Though the Commonwealth's single `A' credit rating has been unaffected to date, Standard & Poors indicated that the credit of the central government and its agencies is on a credit watch with negative implications.
The S&P report took a dim view of the Commonwealth's recent revelation that a December 2000 prepayment of $193 million for corporate royalty taxes from a large taxpayer had not been screened out of the recurring revenue stream expected in fiscal 2002.
As a result of the Treasury Department's latest lapse, S&P observes that the total of onetime revenue identified to date that will be applied to Puerto Rico's fiscal 2002 budget is approximately $560 million.
S&P anticipates that the Commonwealth will tap into $195 million in "rainy day" and emergency funds, among other reserves, in efforts to balance the budget.
"Projections through the end of the fiscal year indicate that the government could overspend its budget," S&P warns. "The questions remains about the extent of continued revenue and expenditure pressures Puerto Rico will faced in the remainder of fiscal 2002 and in the 2003 budget process."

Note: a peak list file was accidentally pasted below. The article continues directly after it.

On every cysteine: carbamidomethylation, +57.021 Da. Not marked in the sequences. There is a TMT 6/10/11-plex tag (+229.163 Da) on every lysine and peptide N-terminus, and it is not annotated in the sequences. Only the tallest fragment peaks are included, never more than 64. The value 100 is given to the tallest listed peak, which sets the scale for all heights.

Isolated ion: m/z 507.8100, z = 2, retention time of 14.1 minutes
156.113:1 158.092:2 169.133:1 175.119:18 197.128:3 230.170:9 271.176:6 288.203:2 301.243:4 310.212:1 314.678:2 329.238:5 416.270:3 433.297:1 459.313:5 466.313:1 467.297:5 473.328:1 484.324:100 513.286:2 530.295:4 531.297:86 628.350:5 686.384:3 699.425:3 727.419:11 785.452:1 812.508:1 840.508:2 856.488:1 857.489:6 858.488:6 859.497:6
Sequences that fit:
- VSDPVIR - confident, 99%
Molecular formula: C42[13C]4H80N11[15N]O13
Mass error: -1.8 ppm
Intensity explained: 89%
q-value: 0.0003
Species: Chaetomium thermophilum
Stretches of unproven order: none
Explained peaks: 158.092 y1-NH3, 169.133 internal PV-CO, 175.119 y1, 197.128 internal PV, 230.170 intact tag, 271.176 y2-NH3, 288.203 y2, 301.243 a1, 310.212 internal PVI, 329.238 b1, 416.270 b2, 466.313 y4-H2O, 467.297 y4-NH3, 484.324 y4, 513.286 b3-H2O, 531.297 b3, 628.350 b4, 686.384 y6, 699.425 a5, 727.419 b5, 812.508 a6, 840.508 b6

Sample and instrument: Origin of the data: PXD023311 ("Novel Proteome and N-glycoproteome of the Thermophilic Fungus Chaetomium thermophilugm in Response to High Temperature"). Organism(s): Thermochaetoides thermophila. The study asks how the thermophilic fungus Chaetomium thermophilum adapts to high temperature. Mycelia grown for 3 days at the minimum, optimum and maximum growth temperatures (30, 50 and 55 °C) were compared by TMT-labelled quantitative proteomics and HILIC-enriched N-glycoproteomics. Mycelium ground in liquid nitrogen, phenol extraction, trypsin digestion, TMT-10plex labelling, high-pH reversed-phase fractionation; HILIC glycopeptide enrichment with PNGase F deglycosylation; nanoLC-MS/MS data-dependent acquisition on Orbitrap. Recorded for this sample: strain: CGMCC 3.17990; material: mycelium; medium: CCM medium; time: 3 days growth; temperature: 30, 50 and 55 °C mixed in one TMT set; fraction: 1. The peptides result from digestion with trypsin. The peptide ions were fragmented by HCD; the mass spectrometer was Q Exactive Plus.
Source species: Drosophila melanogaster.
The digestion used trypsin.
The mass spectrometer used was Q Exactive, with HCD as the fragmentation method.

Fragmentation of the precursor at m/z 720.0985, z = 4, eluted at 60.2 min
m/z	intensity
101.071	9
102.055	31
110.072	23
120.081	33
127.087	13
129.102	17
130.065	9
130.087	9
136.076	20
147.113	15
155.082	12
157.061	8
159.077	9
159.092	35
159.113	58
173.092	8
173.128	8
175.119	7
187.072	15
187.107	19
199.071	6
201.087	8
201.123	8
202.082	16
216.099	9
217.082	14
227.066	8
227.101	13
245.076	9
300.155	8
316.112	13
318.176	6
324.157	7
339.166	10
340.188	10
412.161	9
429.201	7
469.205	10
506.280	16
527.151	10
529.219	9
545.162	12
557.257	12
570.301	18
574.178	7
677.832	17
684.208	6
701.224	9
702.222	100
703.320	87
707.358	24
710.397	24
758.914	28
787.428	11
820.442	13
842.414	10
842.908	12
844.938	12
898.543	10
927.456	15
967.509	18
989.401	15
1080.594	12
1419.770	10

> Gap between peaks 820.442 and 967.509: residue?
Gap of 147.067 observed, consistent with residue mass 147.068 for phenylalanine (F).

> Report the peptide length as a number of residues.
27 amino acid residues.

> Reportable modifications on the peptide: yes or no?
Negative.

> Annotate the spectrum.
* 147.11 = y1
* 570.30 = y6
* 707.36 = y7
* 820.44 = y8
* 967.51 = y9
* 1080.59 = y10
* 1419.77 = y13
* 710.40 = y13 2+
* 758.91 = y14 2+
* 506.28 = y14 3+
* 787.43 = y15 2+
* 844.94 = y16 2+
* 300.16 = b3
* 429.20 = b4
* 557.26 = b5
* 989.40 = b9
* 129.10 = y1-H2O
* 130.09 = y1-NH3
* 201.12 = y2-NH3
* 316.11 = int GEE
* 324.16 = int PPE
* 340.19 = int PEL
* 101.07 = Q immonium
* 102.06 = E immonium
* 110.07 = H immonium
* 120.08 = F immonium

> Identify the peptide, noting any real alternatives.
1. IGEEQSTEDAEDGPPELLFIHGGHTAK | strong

Two Complaints Filed Against Blue Ribbon Members
By Proviana Colon Diaz
January 11, 2002
Independent Legislator Jorge De Castro Font filed Friday two complaints, one before the Commonwealth Comptroller's Office and one before the Government Ethics Office, to investigate the members of the Blue Ribbon Committee who are not required to file financial reports despite the fact that their working contracts range from $42,000 to $81,600.
Referring to the members of the committee as "the untouchables," De Castro Font questioned Gov. Sila Calderon's promise for a "clean government" when allowing the members of the committee to act "above the law." This is because in the executive order creating the committee, Calderon described the duties of the members as that of a public service employee, yet they are not required to file financial reports before the Government Ethics Office.
"Why is the governor protecting the members of the committee? Why the lack of transparency and clarity with the members of the Blue Ribbon Committee? Why do the untouchables enjoy so many benefits without any obligations?" De Castro Font questioned.